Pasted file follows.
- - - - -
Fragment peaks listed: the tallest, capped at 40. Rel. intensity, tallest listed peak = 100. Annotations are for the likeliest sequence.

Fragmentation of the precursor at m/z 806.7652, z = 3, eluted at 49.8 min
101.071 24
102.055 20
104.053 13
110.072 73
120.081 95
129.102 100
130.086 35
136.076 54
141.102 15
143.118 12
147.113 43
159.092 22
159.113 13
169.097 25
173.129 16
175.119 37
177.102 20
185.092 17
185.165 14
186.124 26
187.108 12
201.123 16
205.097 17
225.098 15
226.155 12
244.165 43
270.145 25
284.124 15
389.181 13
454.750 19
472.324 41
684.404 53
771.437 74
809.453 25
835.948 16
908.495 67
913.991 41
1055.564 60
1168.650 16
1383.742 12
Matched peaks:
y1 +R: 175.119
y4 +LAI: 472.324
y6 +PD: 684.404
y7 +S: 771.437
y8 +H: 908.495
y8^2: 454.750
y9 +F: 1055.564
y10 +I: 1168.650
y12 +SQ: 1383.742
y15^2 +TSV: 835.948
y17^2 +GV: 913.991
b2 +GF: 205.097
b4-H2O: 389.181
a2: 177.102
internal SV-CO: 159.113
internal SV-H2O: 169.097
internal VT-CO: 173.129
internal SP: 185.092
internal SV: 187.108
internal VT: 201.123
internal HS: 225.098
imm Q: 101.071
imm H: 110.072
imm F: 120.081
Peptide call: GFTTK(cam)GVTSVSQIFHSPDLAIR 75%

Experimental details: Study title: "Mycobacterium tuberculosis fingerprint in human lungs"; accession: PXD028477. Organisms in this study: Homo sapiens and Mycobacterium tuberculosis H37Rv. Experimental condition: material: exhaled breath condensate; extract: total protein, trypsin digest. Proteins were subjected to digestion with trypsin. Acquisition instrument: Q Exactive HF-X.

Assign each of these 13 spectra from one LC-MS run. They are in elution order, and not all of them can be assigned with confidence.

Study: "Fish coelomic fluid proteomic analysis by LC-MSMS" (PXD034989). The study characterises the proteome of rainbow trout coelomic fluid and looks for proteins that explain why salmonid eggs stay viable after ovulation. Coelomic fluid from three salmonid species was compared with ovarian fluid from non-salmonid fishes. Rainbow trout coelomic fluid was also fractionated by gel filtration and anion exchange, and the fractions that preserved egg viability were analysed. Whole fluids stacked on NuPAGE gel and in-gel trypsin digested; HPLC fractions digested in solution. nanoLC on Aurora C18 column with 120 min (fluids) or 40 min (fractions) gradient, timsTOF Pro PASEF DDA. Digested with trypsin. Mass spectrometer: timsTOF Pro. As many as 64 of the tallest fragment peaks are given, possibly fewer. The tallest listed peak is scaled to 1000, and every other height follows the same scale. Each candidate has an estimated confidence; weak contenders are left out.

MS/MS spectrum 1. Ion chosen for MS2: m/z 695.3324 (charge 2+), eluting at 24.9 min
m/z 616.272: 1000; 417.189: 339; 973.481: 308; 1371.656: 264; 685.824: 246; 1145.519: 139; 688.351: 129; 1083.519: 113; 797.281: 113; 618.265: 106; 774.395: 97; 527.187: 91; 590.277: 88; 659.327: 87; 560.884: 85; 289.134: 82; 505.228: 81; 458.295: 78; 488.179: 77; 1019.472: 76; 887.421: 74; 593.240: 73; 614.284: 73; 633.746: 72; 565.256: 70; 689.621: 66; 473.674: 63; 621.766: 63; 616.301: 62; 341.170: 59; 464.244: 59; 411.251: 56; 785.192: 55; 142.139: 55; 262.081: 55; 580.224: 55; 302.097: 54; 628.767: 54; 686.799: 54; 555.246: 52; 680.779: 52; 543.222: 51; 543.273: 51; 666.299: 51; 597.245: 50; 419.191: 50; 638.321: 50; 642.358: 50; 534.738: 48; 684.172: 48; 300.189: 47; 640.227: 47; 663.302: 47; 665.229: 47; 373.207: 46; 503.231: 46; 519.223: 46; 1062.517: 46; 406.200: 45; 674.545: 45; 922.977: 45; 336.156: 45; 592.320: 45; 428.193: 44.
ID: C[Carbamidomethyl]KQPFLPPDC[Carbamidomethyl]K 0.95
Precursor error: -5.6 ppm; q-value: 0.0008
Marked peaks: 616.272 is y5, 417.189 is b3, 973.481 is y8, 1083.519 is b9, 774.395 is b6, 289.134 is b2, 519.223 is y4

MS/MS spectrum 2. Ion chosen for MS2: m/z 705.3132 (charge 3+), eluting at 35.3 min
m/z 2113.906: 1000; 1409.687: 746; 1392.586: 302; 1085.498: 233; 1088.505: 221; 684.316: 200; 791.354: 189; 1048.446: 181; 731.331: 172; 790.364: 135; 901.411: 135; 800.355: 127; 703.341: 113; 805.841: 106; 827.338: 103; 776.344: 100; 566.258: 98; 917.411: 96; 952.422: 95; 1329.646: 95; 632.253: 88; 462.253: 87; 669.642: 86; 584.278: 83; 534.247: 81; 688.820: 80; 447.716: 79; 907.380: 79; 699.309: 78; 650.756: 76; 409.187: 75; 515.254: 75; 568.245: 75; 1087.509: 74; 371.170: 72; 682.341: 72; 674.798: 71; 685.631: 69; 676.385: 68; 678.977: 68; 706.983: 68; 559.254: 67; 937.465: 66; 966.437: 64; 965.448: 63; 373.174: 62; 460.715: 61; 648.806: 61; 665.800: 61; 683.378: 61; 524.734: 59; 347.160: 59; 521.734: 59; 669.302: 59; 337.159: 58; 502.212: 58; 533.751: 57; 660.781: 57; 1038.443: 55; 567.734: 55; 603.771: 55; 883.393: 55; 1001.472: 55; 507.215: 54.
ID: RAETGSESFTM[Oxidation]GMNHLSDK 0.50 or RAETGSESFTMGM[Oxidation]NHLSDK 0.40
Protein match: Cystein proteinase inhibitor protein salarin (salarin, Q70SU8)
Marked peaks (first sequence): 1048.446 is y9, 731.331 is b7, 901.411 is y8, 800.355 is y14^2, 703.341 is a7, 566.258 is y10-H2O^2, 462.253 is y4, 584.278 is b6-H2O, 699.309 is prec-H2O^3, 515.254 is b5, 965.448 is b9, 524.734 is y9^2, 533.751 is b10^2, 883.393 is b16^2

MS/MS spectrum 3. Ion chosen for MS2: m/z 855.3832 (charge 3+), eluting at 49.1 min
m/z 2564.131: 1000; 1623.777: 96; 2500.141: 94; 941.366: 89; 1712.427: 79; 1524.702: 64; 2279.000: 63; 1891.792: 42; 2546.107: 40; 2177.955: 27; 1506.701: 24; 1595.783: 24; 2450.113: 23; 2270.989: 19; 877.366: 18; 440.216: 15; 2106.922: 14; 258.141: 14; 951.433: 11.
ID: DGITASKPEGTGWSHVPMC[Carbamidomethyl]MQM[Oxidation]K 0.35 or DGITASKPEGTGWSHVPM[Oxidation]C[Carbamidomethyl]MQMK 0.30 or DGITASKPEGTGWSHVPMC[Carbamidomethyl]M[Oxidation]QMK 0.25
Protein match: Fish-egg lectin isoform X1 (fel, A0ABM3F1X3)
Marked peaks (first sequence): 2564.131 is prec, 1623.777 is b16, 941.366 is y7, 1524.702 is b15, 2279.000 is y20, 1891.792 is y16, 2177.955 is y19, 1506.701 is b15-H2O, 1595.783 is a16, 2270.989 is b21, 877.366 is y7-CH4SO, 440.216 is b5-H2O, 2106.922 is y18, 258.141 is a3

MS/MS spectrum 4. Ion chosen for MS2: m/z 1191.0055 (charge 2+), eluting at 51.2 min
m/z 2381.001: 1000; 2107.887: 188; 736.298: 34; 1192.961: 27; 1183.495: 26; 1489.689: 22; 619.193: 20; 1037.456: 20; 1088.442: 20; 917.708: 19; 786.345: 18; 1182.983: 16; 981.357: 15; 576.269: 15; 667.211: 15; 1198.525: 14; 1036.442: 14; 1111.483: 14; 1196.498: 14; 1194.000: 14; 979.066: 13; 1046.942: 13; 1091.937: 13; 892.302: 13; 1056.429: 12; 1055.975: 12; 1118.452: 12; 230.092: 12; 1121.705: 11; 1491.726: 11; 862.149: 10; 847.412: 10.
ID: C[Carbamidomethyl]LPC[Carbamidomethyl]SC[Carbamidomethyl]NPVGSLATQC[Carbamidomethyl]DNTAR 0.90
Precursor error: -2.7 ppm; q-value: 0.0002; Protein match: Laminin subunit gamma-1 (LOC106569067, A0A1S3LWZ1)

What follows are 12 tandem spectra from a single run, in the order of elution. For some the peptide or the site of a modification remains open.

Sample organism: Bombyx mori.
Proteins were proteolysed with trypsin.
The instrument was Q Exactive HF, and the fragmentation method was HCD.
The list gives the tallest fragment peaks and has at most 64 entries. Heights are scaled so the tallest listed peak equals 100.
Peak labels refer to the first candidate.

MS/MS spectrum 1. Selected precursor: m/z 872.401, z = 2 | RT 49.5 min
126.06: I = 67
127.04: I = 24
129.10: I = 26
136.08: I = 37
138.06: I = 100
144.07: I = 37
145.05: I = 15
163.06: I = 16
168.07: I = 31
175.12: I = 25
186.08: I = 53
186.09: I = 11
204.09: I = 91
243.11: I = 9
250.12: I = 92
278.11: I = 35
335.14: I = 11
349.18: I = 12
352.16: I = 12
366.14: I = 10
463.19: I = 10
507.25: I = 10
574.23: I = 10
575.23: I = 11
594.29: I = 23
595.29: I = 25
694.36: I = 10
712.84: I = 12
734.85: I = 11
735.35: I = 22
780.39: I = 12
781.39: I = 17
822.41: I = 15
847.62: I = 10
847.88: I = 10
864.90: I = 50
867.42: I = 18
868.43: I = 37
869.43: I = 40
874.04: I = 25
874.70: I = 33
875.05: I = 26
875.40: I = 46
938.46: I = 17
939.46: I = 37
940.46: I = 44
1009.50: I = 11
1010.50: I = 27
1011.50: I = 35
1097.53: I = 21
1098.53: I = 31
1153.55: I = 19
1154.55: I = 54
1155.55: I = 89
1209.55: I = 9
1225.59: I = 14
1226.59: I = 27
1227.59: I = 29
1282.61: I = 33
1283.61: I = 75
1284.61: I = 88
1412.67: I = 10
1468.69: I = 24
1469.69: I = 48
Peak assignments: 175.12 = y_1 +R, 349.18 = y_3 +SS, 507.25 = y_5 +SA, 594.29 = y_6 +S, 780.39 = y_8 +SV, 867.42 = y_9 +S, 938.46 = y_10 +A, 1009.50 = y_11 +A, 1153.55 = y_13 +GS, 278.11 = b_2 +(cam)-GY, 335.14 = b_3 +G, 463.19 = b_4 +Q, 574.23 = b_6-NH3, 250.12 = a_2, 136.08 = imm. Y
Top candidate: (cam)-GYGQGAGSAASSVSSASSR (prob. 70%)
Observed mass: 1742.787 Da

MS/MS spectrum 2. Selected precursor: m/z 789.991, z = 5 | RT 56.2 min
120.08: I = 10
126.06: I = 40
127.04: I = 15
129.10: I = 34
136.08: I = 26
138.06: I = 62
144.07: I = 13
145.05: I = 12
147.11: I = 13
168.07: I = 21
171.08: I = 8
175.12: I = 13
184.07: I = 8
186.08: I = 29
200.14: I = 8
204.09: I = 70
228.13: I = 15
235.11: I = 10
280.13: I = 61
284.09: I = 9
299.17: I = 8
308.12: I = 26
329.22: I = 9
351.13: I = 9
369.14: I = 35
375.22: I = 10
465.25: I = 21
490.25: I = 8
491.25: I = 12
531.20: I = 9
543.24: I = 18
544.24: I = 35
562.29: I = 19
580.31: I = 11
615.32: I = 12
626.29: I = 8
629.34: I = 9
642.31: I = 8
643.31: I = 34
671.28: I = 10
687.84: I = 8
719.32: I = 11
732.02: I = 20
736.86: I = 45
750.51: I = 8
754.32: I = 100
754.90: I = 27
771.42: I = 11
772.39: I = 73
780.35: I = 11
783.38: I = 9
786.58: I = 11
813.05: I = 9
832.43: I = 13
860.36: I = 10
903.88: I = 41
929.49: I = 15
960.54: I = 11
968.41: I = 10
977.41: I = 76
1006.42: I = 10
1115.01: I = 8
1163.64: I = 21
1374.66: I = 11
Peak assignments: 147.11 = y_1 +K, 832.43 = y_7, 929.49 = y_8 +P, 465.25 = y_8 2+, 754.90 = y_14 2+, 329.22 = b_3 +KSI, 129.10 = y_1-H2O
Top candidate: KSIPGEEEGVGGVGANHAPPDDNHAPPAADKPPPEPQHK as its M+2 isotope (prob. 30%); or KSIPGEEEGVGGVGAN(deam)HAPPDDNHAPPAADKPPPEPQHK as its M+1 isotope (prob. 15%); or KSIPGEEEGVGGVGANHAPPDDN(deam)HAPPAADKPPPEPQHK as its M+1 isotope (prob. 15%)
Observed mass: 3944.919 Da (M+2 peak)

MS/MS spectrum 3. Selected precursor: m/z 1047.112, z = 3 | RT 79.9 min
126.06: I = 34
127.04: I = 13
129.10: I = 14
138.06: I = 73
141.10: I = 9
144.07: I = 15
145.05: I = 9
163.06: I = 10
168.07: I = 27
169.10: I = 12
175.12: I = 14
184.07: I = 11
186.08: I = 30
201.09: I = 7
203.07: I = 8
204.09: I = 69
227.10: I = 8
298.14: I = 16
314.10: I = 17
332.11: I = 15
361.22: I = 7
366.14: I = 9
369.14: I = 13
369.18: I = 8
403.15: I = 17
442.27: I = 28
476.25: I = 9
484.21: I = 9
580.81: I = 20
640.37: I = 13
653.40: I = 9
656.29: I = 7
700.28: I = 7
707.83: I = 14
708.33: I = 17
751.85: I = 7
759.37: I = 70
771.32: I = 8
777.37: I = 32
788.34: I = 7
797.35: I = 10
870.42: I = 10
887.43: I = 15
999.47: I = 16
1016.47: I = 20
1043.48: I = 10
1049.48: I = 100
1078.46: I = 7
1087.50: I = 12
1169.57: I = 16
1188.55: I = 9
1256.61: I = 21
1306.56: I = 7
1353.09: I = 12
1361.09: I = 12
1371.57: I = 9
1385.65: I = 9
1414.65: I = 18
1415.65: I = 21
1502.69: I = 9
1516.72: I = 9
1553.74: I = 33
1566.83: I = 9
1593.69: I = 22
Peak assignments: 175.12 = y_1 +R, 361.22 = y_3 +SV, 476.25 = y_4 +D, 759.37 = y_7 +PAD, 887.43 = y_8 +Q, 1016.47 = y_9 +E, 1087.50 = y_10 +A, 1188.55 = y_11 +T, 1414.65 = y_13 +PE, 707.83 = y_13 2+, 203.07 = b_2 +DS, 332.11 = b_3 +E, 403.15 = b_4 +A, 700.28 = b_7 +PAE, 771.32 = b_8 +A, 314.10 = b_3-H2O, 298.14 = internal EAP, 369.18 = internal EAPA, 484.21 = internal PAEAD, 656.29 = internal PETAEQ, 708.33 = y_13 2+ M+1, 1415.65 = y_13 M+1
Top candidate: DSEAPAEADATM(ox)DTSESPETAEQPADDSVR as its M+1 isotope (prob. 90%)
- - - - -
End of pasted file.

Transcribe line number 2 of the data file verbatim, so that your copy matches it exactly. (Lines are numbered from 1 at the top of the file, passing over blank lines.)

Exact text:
Fragmentation of the precursor at m/z 806.7652, z = 3, eluted at 49.8 min